Although it is not clear whether Pope ever sent this epistle to Teresa Blount, its epistolary form demands that one read it as a part of an important female practice in late seventeenth and early eighteenth century England. While men of this era “lived gregariously, in the company of their fellows in the coffee houses and inns of the city,” women, particularly unmarried ones, were confined largely to the private or domestic sphere.[1] In coffee houses, inns, and workplaces, men of equal or at least friendly classes had the ability to freely socialize with one another. As objects on the marriage market, it was not considered respectable or pragmatic for women to participate in these “centers of social exchange” (Perry 69). According to the diary of an early eighteenth century man, whom Ruth Perry quotes in her study of epistolary fiction, women who appear in public loose value on the marriage market since men inevitably “grow tired and weary” of their “beauty or other less qualifications” (Perry 69).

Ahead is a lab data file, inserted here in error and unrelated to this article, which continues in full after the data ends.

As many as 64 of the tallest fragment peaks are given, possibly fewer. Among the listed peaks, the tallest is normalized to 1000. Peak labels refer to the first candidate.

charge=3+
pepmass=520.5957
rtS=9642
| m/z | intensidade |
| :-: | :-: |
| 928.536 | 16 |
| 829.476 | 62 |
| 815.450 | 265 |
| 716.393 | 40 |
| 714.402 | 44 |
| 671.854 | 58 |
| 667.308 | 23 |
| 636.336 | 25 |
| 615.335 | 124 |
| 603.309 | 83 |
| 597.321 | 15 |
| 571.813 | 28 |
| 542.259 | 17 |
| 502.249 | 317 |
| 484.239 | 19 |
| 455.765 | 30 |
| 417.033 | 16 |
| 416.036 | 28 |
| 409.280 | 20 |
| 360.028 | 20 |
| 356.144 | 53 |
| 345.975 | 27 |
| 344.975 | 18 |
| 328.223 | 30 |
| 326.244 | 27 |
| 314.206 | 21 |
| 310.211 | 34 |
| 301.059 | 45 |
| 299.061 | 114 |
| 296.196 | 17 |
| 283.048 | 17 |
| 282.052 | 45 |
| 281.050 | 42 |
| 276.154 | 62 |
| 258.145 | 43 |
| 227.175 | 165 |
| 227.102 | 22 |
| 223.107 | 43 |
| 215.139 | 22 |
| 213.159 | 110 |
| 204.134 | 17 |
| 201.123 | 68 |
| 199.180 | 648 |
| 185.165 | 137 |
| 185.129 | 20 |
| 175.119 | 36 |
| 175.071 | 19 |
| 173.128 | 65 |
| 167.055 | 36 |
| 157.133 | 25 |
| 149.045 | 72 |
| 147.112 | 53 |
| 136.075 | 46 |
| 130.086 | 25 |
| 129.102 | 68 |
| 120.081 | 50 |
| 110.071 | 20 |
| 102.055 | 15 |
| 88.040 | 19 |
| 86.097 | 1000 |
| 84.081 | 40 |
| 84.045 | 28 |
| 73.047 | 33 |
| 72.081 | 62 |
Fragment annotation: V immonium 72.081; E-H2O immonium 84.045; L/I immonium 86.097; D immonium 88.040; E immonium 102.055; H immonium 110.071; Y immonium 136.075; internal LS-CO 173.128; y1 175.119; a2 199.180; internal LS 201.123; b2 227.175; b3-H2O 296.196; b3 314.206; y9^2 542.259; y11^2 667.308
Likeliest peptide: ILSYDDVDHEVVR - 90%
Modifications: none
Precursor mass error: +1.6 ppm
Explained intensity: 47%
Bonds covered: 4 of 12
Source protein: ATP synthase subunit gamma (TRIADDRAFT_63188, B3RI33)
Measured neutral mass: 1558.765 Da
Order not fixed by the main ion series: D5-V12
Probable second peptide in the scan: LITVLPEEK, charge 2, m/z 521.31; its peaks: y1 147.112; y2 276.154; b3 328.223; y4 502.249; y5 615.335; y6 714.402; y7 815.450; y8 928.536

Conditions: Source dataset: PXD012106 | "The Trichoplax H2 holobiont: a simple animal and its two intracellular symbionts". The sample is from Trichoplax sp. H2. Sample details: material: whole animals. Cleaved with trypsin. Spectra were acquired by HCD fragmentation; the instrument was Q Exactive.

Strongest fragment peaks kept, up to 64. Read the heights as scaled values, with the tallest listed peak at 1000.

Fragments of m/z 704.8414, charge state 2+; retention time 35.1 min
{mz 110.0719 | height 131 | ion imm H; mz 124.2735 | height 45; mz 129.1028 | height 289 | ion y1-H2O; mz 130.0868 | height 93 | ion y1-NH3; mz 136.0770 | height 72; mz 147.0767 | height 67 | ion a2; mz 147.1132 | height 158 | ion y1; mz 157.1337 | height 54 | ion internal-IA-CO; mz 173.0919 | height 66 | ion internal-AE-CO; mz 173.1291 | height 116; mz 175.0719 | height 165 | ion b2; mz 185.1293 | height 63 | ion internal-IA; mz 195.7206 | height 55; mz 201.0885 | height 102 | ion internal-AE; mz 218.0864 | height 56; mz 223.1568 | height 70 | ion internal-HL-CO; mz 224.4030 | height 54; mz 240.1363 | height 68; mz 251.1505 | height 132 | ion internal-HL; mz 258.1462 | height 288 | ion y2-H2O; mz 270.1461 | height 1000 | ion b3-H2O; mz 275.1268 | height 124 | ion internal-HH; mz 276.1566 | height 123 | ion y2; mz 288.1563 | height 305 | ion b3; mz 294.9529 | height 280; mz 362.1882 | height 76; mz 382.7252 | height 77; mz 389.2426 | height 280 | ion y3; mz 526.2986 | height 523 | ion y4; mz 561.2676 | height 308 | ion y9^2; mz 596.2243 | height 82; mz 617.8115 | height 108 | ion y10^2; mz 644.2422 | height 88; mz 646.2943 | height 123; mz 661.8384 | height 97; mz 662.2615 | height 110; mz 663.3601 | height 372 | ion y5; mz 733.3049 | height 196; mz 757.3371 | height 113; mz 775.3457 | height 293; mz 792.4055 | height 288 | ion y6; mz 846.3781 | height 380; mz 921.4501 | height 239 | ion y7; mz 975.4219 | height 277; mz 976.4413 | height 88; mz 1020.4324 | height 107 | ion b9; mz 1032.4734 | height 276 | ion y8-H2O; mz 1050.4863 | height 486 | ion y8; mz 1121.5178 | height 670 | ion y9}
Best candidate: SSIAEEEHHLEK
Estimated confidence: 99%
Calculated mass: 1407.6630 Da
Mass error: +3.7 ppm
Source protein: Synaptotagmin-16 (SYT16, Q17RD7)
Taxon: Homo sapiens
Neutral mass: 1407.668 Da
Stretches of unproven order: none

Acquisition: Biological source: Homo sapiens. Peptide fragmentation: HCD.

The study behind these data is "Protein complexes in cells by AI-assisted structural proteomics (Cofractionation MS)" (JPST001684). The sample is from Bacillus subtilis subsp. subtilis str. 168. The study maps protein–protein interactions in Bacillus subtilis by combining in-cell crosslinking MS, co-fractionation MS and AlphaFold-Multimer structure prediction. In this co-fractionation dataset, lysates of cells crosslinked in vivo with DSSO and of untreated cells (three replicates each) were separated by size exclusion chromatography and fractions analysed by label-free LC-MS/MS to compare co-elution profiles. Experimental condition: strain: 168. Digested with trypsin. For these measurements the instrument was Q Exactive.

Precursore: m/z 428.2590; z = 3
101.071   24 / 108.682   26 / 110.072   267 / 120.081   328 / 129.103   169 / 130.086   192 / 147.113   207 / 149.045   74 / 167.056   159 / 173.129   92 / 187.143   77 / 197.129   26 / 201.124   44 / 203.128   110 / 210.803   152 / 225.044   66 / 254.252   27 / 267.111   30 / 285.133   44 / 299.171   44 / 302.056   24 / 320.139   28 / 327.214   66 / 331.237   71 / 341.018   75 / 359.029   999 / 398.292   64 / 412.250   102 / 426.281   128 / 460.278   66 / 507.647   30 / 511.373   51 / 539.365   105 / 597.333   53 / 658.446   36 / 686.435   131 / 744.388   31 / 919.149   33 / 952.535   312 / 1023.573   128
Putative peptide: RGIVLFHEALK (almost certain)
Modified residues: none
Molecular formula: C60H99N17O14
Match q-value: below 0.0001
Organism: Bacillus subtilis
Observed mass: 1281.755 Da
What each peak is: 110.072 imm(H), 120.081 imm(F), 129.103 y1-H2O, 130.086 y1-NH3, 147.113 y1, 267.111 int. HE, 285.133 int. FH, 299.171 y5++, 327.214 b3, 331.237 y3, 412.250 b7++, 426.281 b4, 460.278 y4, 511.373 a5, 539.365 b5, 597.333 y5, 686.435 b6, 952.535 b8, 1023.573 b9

Without access to the social sphere of life, women turned to writing letters “which were at once a way of being involved with the world while keeping it at a respectable arm’s length” (Perry 69). In addition to providing a way to privately manage courtship, letters allowed women to constitute a community of acquaintances and friends. With the establishment of the national Post Office in 1660 and the improvement of its service in the latter half of the century, letters became a reliable means for women to overcome the physical absence of friends imposed upon them by custom. The epistolary form of Pope’s poem situates it within a practice that was not only acceptable but encouraged among women of the period. When Pope composed his “Epistle to a Young Lady, with the work of Voiture” in 1710, he wrote from the perspective of a man feminized by disease and emasculated by anti-Catholic laws.